As with most popular chartering destinations, sailing the San Juan Islands tests the navigation skills of a visiting sailor, while at the same time providing for a memorable getaway with family and friends. The trick is to arrive in new cruising grounds with a fair understanding of what you’ll find when you get there.
Using the Pacific Northwest as an example, it’s easy, with chart in hand or called up on a tablet screen, to recognize the spectacular features of the area. And the best way to put Puget Sound and the Salish Sea in perspective and begin planning a trip there is with a wide-angle (small-scale) view of the entire region. Use the chart in combination with detailed descriptions in the Coast Pilot and numerous cruising guides to develop an overall perspective. So, regardless of whether you sail or fly to this remote destination, you’ll arrive with an awareness of its cruising bounty.
While doing this pre-charter planning—or when preparing to sail your own boat to a new destination, for that matter—factor in the time of the year and look closely at how the seasons change. Check the percentage of gales and calms called out on traditional pilot charts and in contemporary climate-model data. Download weather maps produced and archived by the Ocean Prediction Center (ocean.weather.gov). Note the similarities and differences between your local sailing conditions and what you’ll find in the San Juans. Details such as an awareness of the tidal range, its impact on currents and the local aids to navigation are important. You’ll know you’ve done enough homework if your first cruise in the Pacific Northwest makes you feel as though you’ve been there before. This level of situational awareness helps to minimize surprises.
For example, each meteorological mood shift results in a change in sea state, especially in the tight passes between islands and in semiprotected anchorages. Be ready for the effect that spring tides have on surface currents, especially when bolstered by winds in sync with the set and drift of the current. It pays to refer to a current table or a digital current display when planning each day’s route. The bottom line when you’re sailing unfamiliar waters and approaching a new anchorage or marina is to envision the challenges, mentally rehearse your approach, and don’t let strong currents and a large tidal range go unnoticed.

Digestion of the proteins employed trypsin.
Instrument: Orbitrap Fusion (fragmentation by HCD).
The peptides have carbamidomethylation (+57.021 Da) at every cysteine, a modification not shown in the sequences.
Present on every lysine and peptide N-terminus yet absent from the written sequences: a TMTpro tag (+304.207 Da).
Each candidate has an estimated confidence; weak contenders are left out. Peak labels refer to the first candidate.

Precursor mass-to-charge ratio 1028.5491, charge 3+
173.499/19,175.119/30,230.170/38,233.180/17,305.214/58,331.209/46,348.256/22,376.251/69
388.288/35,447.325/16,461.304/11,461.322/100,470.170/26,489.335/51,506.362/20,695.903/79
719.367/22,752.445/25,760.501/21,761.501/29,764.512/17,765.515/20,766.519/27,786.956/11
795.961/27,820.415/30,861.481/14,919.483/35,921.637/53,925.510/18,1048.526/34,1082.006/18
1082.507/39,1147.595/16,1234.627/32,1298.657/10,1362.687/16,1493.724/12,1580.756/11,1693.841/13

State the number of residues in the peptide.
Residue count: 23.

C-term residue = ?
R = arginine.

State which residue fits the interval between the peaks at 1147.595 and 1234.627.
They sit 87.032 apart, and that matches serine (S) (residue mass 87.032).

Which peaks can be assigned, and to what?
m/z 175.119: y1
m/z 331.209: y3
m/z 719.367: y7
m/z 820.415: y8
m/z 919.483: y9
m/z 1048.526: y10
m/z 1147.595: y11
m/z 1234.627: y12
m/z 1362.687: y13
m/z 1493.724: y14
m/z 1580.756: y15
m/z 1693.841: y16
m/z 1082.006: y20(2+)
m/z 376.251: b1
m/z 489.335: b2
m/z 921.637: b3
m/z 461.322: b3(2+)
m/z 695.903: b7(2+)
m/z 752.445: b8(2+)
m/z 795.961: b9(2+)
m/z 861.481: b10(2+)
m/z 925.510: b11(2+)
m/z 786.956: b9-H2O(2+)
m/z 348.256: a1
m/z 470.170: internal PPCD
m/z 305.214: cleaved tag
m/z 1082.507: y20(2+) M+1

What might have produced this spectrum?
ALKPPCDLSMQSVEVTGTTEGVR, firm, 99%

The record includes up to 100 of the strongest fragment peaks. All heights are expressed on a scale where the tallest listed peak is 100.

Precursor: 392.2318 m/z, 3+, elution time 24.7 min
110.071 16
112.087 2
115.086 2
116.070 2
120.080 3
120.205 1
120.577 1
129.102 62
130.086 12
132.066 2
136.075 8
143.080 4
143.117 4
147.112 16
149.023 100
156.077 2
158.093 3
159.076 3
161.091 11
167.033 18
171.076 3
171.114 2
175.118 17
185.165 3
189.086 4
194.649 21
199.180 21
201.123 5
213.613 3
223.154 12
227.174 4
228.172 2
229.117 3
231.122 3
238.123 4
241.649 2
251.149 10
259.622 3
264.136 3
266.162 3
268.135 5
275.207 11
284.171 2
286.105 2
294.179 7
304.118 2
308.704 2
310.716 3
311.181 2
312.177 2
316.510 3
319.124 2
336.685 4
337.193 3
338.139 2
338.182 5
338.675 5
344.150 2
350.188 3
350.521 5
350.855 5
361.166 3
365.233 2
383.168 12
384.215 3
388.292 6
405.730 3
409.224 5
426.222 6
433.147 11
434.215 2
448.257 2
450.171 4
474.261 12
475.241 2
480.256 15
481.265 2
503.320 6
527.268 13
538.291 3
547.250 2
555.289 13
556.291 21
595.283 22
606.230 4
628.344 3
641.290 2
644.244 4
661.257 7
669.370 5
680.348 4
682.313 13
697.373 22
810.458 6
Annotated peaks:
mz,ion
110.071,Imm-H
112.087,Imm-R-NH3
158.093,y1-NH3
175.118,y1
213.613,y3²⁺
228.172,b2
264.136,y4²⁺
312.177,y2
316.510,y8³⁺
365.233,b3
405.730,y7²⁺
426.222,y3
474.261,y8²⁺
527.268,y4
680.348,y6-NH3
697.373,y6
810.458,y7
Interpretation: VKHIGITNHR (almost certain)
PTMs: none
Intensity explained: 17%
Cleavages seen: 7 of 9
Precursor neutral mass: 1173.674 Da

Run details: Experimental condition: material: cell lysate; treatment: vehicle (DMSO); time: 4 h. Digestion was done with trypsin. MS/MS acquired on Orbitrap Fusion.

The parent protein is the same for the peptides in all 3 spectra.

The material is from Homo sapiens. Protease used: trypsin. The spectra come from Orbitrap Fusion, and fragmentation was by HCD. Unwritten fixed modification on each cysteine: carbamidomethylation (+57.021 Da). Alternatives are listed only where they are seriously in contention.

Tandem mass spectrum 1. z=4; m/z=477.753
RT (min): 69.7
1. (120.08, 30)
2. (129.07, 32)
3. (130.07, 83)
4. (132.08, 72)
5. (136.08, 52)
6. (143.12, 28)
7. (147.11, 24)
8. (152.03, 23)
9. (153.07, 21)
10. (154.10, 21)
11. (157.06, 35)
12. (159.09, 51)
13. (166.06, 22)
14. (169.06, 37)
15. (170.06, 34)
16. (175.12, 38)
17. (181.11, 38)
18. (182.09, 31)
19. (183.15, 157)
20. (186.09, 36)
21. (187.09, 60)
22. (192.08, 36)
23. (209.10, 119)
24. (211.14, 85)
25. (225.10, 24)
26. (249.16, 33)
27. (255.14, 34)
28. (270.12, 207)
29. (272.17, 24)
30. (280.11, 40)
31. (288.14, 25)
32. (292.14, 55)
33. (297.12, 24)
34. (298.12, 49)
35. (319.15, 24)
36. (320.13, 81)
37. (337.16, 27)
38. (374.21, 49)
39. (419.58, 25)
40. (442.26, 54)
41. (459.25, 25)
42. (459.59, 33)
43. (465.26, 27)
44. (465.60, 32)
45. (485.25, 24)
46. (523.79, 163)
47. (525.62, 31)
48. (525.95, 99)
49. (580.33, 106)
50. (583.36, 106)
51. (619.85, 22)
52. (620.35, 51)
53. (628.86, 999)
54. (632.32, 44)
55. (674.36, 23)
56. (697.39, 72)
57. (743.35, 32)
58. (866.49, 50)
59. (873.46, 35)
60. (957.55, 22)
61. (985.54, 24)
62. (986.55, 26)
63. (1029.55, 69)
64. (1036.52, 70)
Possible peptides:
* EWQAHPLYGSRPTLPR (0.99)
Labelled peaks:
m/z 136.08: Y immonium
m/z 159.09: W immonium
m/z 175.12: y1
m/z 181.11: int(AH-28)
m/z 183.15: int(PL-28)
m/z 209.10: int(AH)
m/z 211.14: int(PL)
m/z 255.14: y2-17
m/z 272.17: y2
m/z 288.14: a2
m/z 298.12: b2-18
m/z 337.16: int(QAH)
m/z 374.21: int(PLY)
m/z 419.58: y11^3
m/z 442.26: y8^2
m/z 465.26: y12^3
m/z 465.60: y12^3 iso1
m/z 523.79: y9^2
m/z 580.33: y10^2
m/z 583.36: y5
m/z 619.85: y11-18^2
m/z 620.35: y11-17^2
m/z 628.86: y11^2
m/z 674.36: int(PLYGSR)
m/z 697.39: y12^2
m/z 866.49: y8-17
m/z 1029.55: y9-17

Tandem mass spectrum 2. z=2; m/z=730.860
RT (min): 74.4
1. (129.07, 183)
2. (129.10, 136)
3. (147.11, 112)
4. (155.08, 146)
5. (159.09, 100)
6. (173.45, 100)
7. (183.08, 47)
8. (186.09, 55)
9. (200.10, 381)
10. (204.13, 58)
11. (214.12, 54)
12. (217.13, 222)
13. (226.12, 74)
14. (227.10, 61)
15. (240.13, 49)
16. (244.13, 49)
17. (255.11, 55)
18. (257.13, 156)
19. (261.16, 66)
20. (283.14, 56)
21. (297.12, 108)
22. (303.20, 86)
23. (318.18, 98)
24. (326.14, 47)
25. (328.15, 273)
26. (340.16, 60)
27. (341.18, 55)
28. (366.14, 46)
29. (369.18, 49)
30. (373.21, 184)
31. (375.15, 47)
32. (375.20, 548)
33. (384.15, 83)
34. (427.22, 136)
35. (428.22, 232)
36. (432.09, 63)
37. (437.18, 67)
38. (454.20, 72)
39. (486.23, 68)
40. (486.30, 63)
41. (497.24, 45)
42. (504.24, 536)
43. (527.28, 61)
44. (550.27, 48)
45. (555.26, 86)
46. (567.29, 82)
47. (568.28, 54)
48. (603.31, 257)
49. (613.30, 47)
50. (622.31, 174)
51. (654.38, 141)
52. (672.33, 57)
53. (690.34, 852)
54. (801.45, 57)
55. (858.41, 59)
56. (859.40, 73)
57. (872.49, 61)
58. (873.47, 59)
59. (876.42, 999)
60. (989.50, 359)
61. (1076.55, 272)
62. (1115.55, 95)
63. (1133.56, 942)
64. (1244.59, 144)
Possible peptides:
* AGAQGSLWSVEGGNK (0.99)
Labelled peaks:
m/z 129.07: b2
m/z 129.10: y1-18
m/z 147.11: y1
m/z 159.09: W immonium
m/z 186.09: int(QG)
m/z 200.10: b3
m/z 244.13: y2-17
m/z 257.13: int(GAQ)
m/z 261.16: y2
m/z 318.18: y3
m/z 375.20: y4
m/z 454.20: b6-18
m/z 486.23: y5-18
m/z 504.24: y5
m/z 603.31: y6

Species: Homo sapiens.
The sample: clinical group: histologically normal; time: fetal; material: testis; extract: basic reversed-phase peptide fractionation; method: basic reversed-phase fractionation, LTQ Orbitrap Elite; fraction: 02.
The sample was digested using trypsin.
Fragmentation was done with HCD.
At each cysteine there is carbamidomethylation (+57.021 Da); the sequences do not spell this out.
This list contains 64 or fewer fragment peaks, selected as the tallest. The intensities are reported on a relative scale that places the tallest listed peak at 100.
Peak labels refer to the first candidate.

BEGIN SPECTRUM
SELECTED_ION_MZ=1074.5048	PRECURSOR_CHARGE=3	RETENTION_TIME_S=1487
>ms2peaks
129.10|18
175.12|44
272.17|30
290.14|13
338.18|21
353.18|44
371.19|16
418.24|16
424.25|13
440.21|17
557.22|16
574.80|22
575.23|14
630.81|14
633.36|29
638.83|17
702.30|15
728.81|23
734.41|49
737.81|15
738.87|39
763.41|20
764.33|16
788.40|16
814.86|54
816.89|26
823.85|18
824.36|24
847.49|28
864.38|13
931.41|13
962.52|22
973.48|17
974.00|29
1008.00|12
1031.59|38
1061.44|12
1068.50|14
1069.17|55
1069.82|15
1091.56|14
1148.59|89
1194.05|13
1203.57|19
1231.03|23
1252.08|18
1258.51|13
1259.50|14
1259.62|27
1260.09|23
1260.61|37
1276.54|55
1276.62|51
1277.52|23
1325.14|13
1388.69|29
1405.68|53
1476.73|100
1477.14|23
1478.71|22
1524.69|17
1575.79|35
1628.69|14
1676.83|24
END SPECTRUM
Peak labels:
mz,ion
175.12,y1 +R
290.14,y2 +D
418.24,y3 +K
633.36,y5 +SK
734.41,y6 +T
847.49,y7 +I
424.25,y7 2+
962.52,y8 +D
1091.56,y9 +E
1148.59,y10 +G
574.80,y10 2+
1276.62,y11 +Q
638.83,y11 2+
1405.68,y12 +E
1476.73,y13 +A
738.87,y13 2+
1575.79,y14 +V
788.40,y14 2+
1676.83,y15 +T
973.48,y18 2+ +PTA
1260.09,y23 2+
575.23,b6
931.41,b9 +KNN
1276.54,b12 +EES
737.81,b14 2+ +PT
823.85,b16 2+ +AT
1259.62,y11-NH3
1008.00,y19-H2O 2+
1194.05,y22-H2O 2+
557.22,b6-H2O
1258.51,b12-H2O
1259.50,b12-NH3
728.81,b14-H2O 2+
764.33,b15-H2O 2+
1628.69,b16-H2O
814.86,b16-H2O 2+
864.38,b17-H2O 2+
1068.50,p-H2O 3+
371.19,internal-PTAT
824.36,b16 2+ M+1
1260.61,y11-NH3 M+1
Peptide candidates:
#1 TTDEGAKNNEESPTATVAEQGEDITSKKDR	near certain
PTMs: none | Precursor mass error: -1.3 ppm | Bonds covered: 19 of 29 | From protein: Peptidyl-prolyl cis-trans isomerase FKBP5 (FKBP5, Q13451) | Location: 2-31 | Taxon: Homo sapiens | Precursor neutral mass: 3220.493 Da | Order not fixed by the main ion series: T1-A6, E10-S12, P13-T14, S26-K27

I prefer to have alternate anchorages in the game plan, and the one finally chosen usually has as much to do with tomorrow morning’s weather as it does with the conditions of the moment. For example, in the charts depicting Sucia Islands and the Echo Bay anchorage (above), I liked the mud bottom and ample swinging room, but I would have gone elsewhere if the forecast had indicated SE winds of 15 to 20 knots or more. It’s no fun having to bail out of a good anchorage gone bad. It’s even worse when it happens in the middle of the night in unfamiliar waters. So make the choice on where to drop the hook with tomorrow’s weather in mind, not just current conditions.
Chartering out of Anacortes or Bellingham puts you in the heart of the San Juan Islands. Arrival at a charter company’s home base usually mixes boat familiarization with resortlike excitement. Make sure you don’t miss out on the valuable local knowledge conveyed during the briefing. Whenever an experienced local sailor starts pointing to destinations on a chart and detailing the local cruising grounds, I pay close attention. His or her overview and recommendations about local highlights and places to avoid should be noted. If you’ve done the right homework, it probably sounds familiar. Jot down what comes as a big surprise, and later on determine how and why you missed it in your pre-arrival charter planning.
I prefer to show up with a tentative itinerary compiled ahead of time. It’s based on crew input and individual sailing interests overlaid on the destination’s features. Often, the same charter region holds appeal to cruising bird-watchers as well as bar-hoppers. If you’re into both, it’s all good; if not, you’ll want to fine-tune your route according to preferred activities. The easiest alternative is the migration from one mooring area or slip to another, where one good restaurant leads to the next—not a bad fate for those out to relax and saunter among the islands. But, the more you want to stray from the pack, the more decision-making about anchorage appropriateness and route planning you shoulder. Detailed charts become more and more vital. That’s another reason to show up with all the digital charts for the area embedded in a nav program on a laptop, tablet or smartphone that’s as familiar to you as the deck layout of your own boat.